Black women must have the right to choose how we give birth

·4-min read
Black women are four times more likely to die in childbirth than white women in the UK
Black women are four times more likely to die in childbirth than white women in the UK

A few days ago, whilst scrolling through my Instagram explore feed, I came across the #notsonice hashtag. There was a mahogany-coloured grid of carefully curated posts that displayed a collective outrage concerning new guidance for pregnant women.

The National Institute of Health Care and Excellence (Nice) recommends that ethnic-minority women should be induced at 39 weeks in order to mitigate the risk of death during childbirth. So, by default a 34-year-old black, British mother like me would need to surrender my future water birth plans in favour of an induction. After my experience a little more than three years ago, I was hoping I would not have to succumb to that pain ever again. However, once again, that choice has been taken away from me and many others.

My concerns about this regulation aren’t around the method of intervention, but the repercussions surrounding it.

In 2017, I conceived from my second IVF cycle. It was my first pregnancy, and was deemed as “high risk”. So, just shy of 40 weeks, my body was prematurely “tricked into labour” to reduce the possibility of birth complications.

I didn’t feel the need to question my consultant’s decision, because after years of my husband and I dealing with infertility, I wasn’t prepared to lose another baby within the space of 18 months.

On 21 February 2018, my labour was started by inserting a vaginal pessary to start my contractions. Whatever had occurred in-between this time and the delivery remained as foggy as my memory and the weather.

On Saturday 24 February at 6:25am, Sebastian finally arrived into the world. He was beautiful in my eyes, but bruised, with an imperfectly shaped potato head from the forceps delivery.

Days later, I felt tightness in my chest and perineal stitches as I struggled to waddle back into the emergency room with my tiny newborn clutched onto my engorged breast. We were admitted to an isolated room in the high-dependency care unit. It was suspected that I had caught postnatal sepsis.

I shared the same indignation as my allies who advocate for women like me within the maternal health space. Many have campaigned tirelessly to tackle the disproportionate rates of black women who are four times more likely to die in childbirth.

Instead of addressing systemic racial issues, an abhorrent judgement has been made to administer coerced induction to combat the problem – when it only creates another. Just like what I, and many other women of colour, encountered during our induced labour. I can now understand why, at the precipice of my adolescent years, conversations surrounding sex education were avoided.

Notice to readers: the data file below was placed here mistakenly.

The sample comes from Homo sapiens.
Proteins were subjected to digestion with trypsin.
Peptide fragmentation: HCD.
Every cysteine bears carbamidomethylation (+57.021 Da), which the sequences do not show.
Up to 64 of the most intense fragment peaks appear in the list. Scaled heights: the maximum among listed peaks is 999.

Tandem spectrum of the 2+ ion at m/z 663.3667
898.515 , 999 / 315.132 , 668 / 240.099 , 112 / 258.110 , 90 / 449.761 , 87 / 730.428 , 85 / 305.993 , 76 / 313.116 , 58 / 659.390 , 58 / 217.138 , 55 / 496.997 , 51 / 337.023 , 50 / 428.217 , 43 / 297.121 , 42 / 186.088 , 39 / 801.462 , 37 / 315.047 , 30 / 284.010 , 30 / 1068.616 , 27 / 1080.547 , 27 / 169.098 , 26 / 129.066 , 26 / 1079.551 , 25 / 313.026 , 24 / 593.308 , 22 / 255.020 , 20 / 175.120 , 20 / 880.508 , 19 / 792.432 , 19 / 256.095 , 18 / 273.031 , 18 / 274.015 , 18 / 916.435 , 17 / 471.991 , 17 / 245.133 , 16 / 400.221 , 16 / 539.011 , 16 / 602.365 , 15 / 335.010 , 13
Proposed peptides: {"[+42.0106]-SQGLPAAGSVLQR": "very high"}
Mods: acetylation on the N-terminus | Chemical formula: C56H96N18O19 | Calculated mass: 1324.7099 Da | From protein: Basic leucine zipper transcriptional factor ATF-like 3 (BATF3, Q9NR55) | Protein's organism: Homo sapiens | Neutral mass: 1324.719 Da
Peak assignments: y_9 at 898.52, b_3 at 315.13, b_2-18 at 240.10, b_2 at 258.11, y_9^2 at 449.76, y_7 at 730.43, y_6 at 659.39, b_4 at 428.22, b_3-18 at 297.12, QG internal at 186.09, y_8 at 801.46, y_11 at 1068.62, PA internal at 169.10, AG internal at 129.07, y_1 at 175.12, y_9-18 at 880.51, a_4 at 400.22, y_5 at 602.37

I grew up in north London with my three sisters. We were raised by our first-generation Ghanaian parents who migrated to the UK in the 1980s. Their cultural values enforced their belief that a successful life meant a good education, followed by marriage and then motherhood.

Any time the latter was discussed, my mum would say: “Childbirth is the closest to death that a woman will ever come”. From the palpable pain in her eyes, I knew she was referring to her older sister who passed away whilst giving birth to her son.

She was still working through her trauma 30-odd years later, while trying to protect me from being subject to such a tragedy, like when I had a near-fatal ectopic pregnancy in September 2019.

The ongoing scandal shouldn’t only concern black and brown communities. Women who have conceived by assisted conception and are over 35 years of age, or have a BMI of 30 or above, are also implicated.

This isn’t another issue for just ethnic-minority groups to deal with – it’s an immoral decision that needs more than just performative allyship. As social justice advocate Dorothy Roberts says: “Blaming black mothers…is a way of subjugating the black race as a whole…and devaluing [our nuanced experiences] of motherhood is particularly damaging to black women.”

We need to amplify the message that being black is not a crime. The weaponisation of “our DNA” to suppress our reproductive autonomy should be challenged. By taking action, you are dispelling the falsehood that being black means our bodies are less capable of carrying our babies to term, when actually our institutionally racist system is broken, and it needs rebuilding.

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